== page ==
HLA-Specific Antibodies: What levels are relevant?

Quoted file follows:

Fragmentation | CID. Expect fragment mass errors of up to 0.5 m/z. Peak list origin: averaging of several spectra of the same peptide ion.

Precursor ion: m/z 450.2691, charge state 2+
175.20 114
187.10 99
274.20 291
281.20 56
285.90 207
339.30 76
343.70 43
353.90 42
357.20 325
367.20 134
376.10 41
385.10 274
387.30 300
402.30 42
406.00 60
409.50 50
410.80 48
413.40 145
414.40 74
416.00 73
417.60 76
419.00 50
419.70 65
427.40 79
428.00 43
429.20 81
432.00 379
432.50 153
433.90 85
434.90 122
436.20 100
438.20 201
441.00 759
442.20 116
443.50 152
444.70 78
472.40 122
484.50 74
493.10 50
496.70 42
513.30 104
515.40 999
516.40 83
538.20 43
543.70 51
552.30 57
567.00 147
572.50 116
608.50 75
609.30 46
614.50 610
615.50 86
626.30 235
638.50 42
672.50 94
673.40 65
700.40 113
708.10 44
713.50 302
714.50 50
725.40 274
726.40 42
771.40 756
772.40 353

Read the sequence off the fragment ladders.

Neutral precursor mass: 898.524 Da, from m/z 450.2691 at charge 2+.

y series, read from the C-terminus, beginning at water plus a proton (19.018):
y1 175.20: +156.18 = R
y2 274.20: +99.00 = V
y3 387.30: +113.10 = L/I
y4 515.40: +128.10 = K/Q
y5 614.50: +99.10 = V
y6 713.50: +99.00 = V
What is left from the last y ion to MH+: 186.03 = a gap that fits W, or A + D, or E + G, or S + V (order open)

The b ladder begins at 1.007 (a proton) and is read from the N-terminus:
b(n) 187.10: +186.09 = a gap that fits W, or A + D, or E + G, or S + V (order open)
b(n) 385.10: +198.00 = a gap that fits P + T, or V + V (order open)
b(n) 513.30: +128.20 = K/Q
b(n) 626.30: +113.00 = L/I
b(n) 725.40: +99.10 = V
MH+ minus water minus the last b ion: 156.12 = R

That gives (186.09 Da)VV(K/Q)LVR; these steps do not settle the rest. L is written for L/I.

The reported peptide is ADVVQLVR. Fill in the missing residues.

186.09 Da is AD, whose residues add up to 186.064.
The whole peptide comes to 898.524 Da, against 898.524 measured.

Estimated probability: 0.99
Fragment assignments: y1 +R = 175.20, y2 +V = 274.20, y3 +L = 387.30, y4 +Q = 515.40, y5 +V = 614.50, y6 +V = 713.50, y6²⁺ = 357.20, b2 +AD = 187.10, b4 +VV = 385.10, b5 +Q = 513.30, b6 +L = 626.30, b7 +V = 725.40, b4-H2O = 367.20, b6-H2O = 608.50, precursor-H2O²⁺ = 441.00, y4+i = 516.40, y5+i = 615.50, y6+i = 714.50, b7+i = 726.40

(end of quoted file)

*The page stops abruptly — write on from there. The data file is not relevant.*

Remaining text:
Given the high sensitivity of SPA, recent studies have addressed the question of how much antibody is clinically relevant by correlating the presence of pre-transplant donor HLA-specific antibody with the incidence of acute, post transplant AMR. While there is not yet a consensus, there is a correlation with antibody level or relative strength. Antibodies detectable only by the more sensitive SPA on Luminex┬« or flow cytometric platforms do not appear to adversely impact allograft outcomes in the short term (Lefaucheur et al., 2008; Aubert et al., 2009). In contrast, antibodies detectable by ELISA, which in the authors’ experience correlate with positive flow cytometric crossmatches, are associated with an increased AMR incidence (Zachary and Leffell, 2010; Morris et al., 2009). A multicenter study among 1,134 renal recipients examined the impact of pre-transplant antibodies detectable by ELISA (Susal et al., 2009). Although the study was limited by the lack of definition of donor specific antibodies, a significant increase in early rejection episodes was observed among the patients with HLA class I specific antibodies (OR=2.53, p<0.001). While antibodies detectable only by the more sensitive SPA do not appear to result in an increased incidence of acute AMR, there is growing evidence that low level antibodies, either present prior to or developing de novo after transplant, can evoke sub-clinical AMR that ultimately contributes to the pathology of chronic rejection (Loupy et al., 2009; Lee et al.,2009). Studies of renal allograft recipients indicate that antibodies specific for HLA class II antigens are most commonly associated with the development of transplant glomerulopathy (Colvin, 2009).